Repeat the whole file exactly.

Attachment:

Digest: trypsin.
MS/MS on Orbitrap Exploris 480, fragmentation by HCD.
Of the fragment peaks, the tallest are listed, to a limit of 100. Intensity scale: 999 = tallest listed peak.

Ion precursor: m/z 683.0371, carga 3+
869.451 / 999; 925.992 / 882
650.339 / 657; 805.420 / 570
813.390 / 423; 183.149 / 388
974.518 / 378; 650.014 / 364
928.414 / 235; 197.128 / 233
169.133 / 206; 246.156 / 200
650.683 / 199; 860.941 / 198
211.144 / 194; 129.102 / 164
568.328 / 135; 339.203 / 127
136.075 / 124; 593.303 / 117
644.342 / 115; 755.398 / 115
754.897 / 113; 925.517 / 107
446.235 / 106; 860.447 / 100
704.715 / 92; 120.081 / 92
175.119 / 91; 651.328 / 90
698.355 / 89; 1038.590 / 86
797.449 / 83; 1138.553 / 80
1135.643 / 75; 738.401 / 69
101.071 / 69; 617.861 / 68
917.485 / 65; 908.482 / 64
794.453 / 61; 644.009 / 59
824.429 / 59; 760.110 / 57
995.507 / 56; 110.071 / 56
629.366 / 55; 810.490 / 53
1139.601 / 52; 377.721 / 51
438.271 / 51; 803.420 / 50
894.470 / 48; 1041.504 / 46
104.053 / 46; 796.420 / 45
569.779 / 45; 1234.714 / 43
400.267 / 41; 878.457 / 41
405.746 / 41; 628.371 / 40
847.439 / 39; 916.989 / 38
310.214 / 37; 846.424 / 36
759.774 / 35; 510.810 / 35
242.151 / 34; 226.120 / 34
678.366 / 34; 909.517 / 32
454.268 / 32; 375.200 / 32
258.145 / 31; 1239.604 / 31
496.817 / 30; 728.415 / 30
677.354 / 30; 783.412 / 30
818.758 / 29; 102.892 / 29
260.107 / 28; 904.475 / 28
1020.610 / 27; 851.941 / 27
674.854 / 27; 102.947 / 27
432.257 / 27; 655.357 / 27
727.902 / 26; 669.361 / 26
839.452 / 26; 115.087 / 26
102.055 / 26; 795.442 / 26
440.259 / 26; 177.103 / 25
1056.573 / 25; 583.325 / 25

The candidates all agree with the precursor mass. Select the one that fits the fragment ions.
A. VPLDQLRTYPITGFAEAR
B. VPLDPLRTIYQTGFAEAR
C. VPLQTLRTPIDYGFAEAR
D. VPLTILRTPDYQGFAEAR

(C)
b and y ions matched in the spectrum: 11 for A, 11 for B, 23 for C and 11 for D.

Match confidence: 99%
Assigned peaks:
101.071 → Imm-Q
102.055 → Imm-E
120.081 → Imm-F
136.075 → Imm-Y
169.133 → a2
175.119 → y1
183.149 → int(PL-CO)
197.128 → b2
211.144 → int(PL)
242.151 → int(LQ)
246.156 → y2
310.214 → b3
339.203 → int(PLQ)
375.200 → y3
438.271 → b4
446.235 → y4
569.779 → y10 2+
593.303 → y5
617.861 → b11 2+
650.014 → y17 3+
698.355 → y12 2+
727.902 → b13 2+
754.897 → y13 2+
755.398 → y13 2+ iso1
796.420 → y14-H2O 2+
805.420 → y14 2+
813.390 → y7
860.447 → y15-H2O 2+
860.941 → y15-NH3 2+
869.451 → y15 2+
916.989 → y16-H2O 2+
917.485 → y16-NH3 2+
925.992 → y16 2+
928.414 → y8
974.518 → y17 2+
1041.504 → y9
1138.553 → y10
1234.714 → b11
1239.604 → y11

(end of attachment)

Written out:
Digest: trypsin.
MS/MS on Orbitrap Exploris 480, fragmentation by HCD.
Of the fragment peaks, the tallest are listed, to a limit of 100. Intensity scale: 999 = tallest listed peak.

Ion precursor: m/z 683.0371, carga 3+
869.451 / 999; 925.992 / 882
650.339 / 657; 805.420 / 570
813.390 / 423; 183.149 / 388
974.518 / 378; 650.014 / 364
928.414 / 235; 197.128 / 233
169.133 / 206; 246.156 / 200
650.683 / 199; 860.941 / 198
211.144 / 194; 129.102 / 164
568.328 / 135; 339.203 / 127
136.075 / 124; 593.303 / 117
644.342 / 115; 755.398 / 115
754.897 / 113; 925.517 / 107
446.235 / 106; 860.447 / 100
704.715 / 92; 120.081 / 92
175.119 / 91; 651.328 / 90
698.355 / 89; 1038.590 / 86
797.449 / 83; 1138.553 / 80
1135.643 / 75; 738.401 / 69
101.071 / 69; 617.861 / 68
917.485 / 65; 908.482 / 64
794.453 / 61; 644.009 / 59
824.429 / 59; 760.110 / 57
995.507 / 56; 110.071 / 56
629.366 / 55; 810.490 / 53
1139.601 / 52; 377.721 / 51
438.271 / 51; 803.420 / 50
894.470 / 48; 1041.504 / 46
104.053 / 46; 796.420 / 45
569.779 / 45; 1234.714 / 43
400.267 / 41; 878.457 / 41
405.746 / 41; 628.371 / 40
847.439 / 39; 916.989 / 38
310.214 / 37; 846.424 / 36
759.774 / 35; 510.810 / 35
242.151 / 34; 226.120 / 34
678.366 / 34; 909.517 / 32
454.268 / 32; 375.200 / 32
258.145 / 31; 1239.604 / 31
496.817 / 30; 728.415 / 30
677.354 / 30; 783.412 / 30
818.758 / 29; 102.892 / 29
260.107 / 28; 904.475 / 28
1020.610 / 27; 851.941 / 27
674.854 / 27; 102.947 / 27
432.257 / 27; 655.357 / 27
727.902 / 26; 669.361 / 26
839.452 / 26; 115.087 / 26
102.055 / 26; 795.442 / 26
440.259 / 26; 177.103 / 25
1056.573 / 25; 583.325 / 25

The candidates all agree with the precursor mass. Select the one that fits the fragment ions.
A. VPLDQLRTYPITGFAEAR
B. VPLDPLRTIYQTGFAEAR
C. VPLQTLRTPIDYGFAEAR
D. VPLTILRTPDYQGFAEAR

(C)
b and y ions matched in the spectrum: 11 for A, 11 for B, 23 for C and 11 for D.

Match confidence: 99%
Assigned peaks:
101.071 → Imm-Q
102.055 → Imm-E
120.081 → Imm-F
136.075 → Imm-Y
169.133 → a2
175.119 → y1
183.149 → int(PL-CO)
197.128 → b2
211.144 → int(PL)
242.151 → int(LQ)
246.156 → y2
310.214 → b3
339.203 → int(PLQ)
375.200 → y3
438.271 → b4
446.235 → y4
569.779 → y10 2+
593.303 → y5
617.861 → b11 2+
650.014 → y17 3+
698.355 → y12 2+
727.902 → b13 2+
754.897 → y13 2+
755.398 → y13 2+ iso1
796.420 → y14-H2O 2+
805.420 → y14 2+
813.390 → y7
860.447 → y15-H2O 2+
860.941 → y15-NH3 2+
869.451 → y15 2+
916.989 → y16-H2O 2+
917.485 → y16-NH3 2+
925.992 → y16 2+
928.414 → y8
974.518 → y17 2+
1041.504 → y9
1138.553 → y10
1234.714 → b11
1239.604 → y11